From the Journals

ACR sounds more welcoming tone in new biosimilars position paper


 

FROM ARTHRITIS & RHEUMATOLOGY

The American College of Rheumatology has shifted from a more cautious stance toward the use of biosimilars in clinical practice to now recommend in a new position statement that health care providers incorporate biosimilars, where appropriate, into treatment regimens for their patients living with rheumatic diseases.

“Now that biosimilars have been used successfully in Europe, with rigorously acquired data supporting their broader use, and as the United States is on the verge of a similar transition, the ACR is poised to reconsider its position” on biosimilars, S. Louis Bridges Jr., MD, PhD, chair of the ACR Committee on Research, wrote with seven other authors of the position statement in Arthritis & Rheumatology.

The ACR position statement addresses the issues of immunogenicity, extrapolation of indications, interchangeability, substitution, switching, and cost surrounding biosimilars.

The position statement’s authors said they expect switching and nonmedical substitution to become as common in the United States as it is in the rest of the world. They do not anticipate efficacy and safety issues for biosimilars based on available data regarding switching between reference products and biosimilars and their understanding of product drift.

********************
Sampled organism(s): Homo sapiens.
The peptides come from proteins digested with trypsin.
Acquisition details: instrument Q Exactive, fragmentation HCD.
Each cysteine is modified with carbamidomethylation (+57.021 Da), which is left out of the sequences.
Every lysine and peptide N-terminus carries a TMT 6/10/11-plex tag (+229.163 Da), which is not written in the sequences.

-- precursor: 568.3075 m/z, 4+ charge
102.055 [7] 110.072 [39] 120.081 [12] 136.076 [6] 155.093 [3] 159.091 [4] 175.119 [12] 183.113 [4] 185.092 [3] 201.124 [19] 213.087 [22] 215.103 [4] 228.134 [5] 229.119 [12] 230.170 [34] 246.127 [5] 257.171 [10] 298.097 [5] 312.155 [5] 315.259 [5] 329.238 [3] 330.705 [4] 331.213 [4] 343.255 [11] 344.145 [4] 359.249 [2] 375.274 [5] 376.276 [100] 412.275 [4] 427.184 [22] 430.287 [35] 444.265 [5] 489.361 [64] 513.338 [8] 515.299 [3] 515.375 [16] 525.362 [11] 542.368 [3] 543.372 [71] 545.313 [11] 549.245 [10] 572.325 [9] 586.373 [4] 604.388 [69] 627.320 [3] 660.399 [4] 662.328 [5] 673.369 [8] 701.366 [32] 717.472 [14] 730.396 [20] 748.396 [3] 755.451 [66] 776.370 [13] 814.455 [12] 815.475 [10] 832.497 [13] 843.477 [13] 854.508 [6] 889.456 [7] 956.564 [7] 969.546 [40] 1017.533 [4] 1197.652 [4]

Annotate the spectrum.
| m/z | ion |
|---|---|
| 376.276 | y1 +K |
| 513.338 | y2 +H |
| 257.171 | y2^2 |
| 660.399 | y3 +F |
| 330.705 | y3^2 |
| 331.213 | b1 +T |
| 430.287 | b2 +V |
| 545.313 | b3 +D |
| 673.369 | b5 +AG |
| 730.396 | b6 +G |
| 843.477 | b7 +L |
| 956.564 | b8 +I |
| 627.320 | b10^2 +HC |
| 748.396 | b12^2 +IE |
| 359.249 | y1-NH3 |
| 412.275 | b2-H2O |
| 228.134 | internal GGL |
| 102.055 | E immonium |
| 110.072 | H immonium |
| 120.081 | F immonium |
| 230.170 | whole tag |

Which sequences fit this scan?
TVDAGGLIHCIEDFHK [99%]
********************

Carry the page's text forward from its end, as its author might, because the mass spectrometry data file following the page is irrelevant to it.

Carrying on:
“However, we encourage vigorous postmarketing surveillance of both biosimilars and their reference products as we enter the era where patients may undergo multiple switches as a result of insurance company and [pharmacy benefits manager] formulary preferences,” they said.

Dr. Roy Fleischmann of Dallas EULAR2017 - Streaming.hr

Dr. Roy Fleischmann

In an accompanying editorial, Roy Fleischmann, MD, of the University of Texas Southwestern Medical Center and Metroplex Clinical Research Center in Dallas said that it is appropriate for the ACR to update its rationale for the use of biosimilars in clinical practice since the Food and Drug Administration has approved a number of biosimilars indicated for the treatment of rheumatic diseases. But the ACR’s white paper, he said, doesn’t contain all “white,” clear statements, but also “gray” arguments that were open to alternative opinions and “black” arguments that were open to an alternative conclusion.

Immunogenicity

Concerns about immunogenicity for biosimilars approved in the United States have mostly been well addressed through studies showing similar frequencies of binding and neutralizing antidrug antibodies (ADA) in biosimilars and their reference products. Furthermore, no safety signals between biosimilars and their reference products have been observed that suggest a differential effect of ADA on efficacy, safety, or patient outcomes, the authors said. But they noted that “if immunogenicity findings are to be extrapolated from one disease to additional indications, the subjects being studied should be those most likely to develop ADA, such as subjects not receiving concomitant immunosuppressive medications.” The results of comparative immunogenicity studies carried out to date also indicate that “a patient who develops ADA to a reference drug with resultant loss of clinical response should not be switched to its biosimilar.”